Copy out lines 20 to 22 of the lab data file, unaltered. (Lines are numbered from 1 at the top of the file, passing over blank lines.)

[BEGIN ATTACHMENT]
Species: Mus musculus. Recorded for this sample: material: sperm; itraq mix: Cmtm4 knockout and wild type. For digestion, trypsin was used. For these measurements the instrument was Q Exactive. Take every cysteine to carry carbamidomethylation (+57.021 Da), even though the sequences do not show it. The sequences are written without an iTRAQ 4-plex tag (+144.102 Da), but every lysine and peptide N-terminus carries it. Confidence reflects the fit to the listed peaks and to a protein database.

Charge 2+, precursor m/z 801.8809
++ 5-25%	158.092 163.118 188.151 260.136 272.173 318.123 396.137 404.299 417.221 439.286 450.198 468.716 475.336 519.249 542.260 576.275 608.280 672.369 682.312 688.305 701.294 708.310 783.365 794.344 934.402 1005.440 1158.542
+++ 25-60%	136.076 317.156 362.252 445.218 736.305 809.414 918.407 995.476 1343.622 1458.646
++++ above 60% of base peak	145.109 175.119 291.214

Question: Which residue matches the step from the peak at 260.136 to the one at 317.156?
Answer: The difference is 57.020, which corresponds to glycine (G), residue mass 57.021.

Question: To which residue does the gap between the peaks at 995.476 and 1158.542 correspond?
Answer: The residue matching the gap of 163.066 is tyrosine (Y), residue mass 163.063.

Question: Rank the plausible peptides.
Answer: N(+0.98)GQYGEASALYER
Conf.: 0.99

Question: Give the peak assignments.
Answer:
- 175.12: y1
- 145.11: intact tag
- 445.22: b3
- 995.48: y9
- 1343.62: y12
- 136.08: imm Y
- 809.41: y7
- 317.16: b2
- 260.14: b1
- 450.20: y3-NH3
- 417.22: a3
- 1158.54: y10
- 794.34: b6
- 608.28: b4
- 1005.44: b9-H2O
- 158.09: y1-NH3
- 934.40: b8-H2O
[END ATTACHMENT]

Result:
- 136.08: imm Y
- 809.41: y7
- 317.16: b2